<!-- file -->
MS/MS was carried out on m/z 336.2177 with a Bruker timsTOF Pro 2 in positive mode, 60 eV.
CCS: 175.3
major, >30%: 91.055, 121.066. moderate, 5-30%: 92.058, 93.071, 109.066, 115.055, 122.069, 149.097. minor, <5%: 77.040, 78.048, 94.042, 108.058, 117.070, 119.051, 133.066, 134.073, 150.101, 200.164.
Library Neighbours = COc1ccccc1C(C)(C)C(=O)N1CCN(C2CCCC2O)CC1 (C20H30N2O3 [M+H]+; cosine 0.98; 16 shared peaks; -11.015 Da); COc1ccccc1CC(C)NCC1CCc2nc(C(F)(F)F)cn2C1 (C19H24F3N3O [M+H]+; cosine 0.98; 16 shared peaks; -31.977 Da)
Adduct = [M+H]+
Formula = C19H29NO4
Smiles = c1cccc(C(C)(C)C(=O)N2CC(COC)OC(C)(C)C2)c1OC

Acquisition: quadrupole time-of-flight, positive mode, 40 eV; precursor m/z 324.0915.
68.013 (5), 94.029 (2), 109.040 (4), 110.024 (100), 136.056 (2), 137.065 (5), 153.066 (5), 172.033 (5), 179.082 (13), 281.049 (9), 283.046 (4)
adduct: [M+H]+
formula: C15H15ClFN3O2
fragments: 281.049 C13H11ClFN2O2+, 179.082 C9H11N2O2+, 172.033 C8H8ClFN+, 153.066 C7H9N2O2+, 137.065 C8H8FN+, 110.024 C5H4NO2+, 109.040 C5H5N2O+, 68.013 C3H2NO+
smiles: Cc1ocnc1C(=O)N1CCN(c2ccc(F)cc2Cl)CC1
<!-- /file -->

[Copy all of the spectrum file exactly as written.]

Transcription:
MS/MS was carried out on m/z 336.2177 with a Bruker timsTOF Pro 2 in positive mode, 60 eV.
CCS: 175.3
major, >30%: 91.055, 121.066. moderate, 5-30%: 92.058, 93.071, 109.066, 115.055, 122.069, 149.097. minor, <5%: 77.040, 78.048, 94.042, 108.058, 117.070, 119.051, 133.066, 134.073, 150.101, 200.164.
Library Neighbours = COc1ccccc1C(C)(C)C(=O)N1CCN(C2CCCC2O)CC1 (C20H30N2O3 [M+H]+; cosine 0.98; 16 shared peaks; -11.015 Da); COc1ccccc1CC(C)NCC1CCc2nc(C(F)(F)F)cn2C1 (C19H24F3N3O [M+H]+; cosine 0.98; 16 shared peaks; -31.977 Da)
Adduct = [M+H]+
Formula = C19H29NO4
Smiles = c1cccc(C(C)(C)C(=O)N2CC(COC)OC(C)(C)C2)c1OC

Acquisition: quadrupole time-of-flight, positive mode, 40 eV; precursor m/z 324.0915.
68.013 (5), 94.029 (2), 109.040 (4), 110.024 (100), 136.056 (2), 137.065 (5), 153.066 (5), 172.033 (5), 179.082 (13), 281.049 (9), 283.046 (4)
adduct: [M+H]+
formula: C15H15ClFN3O2
fragments: 281.049 C13H11ClFN2O2+, 179.082 C9H11N2O2+, 172.033 C8H8ClFN+, 153.066 C7H9N2O2+, 137.065 C8H8FN+, 110.024 C5H4NO2+, 109.040 C5H5N2O+, 68.013 C3H2NO+
smiles: Cc1ocnc1C(=O)N1CCN(c2ccc(F)cc2Cl)CC1